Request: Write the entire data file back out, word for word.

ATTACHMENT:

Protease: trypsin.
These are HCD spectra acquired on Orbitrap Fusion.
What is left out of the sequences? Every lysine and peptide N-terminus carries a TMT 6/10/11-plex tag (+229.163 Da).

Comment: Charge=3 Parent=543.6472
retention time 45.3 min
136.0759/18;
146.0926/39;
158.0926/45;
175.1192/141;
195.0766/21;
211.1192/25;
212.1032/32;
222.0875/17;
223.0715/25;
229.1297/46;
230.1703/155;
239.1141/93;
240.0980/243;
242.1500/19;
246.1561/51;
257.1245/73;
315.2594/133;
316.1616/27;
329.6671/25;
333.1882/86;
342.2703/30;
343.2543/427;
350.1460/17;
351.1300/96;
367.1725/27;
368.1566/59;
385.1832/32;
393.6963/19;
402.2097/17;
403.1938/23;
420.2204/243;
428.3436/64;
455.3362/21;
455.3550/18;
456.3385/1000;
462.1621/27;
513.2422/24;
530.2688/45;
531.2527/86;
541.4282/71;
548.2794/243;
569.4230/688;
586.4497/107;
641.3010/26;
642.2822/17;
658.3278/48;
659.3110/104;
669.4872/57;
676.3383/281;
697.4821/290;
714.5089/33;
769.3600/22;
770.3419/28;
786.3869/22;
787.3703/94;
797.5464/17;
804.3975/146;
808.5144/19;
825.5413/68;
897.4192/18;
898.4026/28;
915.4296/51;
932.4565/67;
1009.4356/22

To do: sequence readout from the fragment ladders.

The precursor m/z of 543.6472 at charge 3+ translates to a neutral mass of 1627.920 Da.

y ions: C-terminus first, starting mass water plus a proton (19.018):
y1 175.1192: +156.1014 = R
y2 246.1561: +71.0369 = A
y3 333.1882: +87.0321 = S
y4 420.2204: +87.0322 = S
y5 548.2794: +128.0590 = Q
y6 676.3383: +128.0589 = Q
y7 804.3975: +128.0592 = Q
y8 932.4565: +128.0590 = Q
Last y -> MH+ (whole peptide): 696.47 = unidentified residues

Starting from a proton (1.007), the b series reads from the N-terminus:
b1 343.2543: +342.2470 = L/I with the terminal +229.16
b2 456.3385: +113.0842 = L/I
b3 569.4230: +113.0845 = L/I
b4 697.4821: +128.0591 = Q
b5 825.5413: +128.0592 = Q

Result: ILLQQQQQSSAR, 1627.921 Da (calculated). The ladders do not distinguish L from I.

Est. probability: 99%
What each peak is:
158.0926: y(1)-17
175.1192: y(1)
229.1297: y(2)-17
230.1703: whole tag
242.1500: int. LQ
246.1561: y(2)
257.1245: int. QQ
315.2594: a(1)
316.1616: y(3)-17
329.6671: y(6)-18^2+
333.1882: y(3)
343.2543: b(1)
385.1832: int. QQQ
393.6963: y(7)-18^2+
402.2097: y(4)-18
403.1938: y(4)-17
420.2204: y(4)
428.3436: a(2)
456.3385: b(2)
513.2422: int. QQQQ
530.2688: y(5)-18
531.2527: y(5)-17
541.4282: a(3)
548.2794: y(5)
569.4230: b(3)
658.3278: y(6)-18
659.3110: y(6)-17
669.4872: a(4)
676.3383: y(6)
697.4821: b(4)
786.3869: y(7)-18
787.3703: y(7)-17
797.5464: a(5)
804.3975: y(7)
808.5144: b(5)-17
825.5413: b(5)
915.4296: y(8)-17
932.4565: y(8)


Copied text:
Protease: trypsin.
These are HCD spectra acquired on Orbitrap Fusion.
What is left out of the sequences? Every lysine and peptide N-terminus carries a TMT 6/10/11-plex tag (+229.163 Da).

Comment: Charge=3 Parent=543.6472
retention time 45.3 min
136.0759/18;
146.0926/39;
158.0926/45;
175.1192/141;
195.0766/21;
211.1192/25;
212.1032/32;
222.0875/17;
223.0715/25;
229.1297/46;
230.1703/155;
239.1141/93;
240.0980/243;
242.1500/19;
246.1561/51;
257.1245/73;
315.2594/133;
316.1616/27;
329.6671/25;
333.1882/86;
342.2703/30;
343.2543/427;
350.1460/17;
351.1300/96;
367.1725/27;
368.1566/59;
385.1832/32;
393.6963/19;
402.2097/17;
403.1938/23;
420.2204/243;
428.3436/64;
455.3362/21;
455.3550/18;
456.3385/1000;
462.1621/27;
513.2422/24;
530.2688/45;
531.2527/86;
541.4282/71;
548.2794/243;
569.4230/688;
586.4497/107;
641.3010/26;
642.2822/17;
658.3278/48;
659.3110/104;
669.4872/57;
676.3383/281;
697.4821/290;
714.5089/33;
769.3600/22;
770.3419/28;
786.3869/22;
787.3703/94;
797.5464/17;
804.3975/146;
808.5144/19;
825.5413/68;
897.4192/18;
898.4026/28;
915.4296/51;
932.4565/67;
1009.4356/22

To do: sequence readout from the fragment ladders.

The precursor m/z of 543.6472 at charge 3+ translates to a neutral mass of 1627.920 Da.

y ions: C-terminus first, starting mass water plus a proton (19.018):
y1 175.1192: +156.1014 = R
y2 246.1561: +71.0369 = A
y3 333.1882: +87.0321 = S
y4 420.2204: +87.0322 = S
y5 548.2794: +128.0590 = Q
y6 676.3383: +128.0589 = Q
y7 804.3975: +128.0592 = Q
y8 932.4565: +128.0590 = Q
Last y -> MH+ (whole peptide): 696.47 = unidentified residues

Starting from a proton (1.007), the b series reads from the N-terminus:
b1 343.2543: +342.2470 = L/I with the terminal +229.16
b2 456.3385: +113.0842 = L/I
b3 569.4230: +113.0845 = L/I
b4 697.4821: +128.0591 = Q
b5 825.5413: +128.0592 = Q

Result: ILLQQQQQSSAR, 1627.921 Da (calculated). The ladders do not distinguish L from I.

Est. probability: 99%
What each peak is:
158.0926: y(1)-17
175.1192: y(1)
229.1297: y(2)-17
230.1703: whole tag
242.1500: int. LQ
246.1561: y(2)
257.1245: int. QQ
315.2594: a(1)
316.1616: y(3)-17
329.6671: y(6)-18^2+
333.1882: y(3)
343.2543: b(1)
385.1832: int. QQQ
393.6963: y(7)-18^2+
402.2097: y(4)-18
403.1938: y(4)-17
420.2204: y(4)
428.3436: a(2)
456.3385: b(2)
513.2422: int. QQQQ
530.2688: y(5)-18
531.2527: y(5)-17
541.4282: a(3)
548.2794: y(5)
569.4230: b(3)
658.3278: y(6)-18
659.3110: y(6)-17
669.4872: a(4)
676.3383: y(6)
697.4821: b(4)
786.3869: y(7)-18
787.3703: y(7)-17
797.5464: a(5)
804.3975: y(7)
808.5144: b(5)-17
825.5413: b(5)
915.4296: y(8)-17
932.4565: y(8)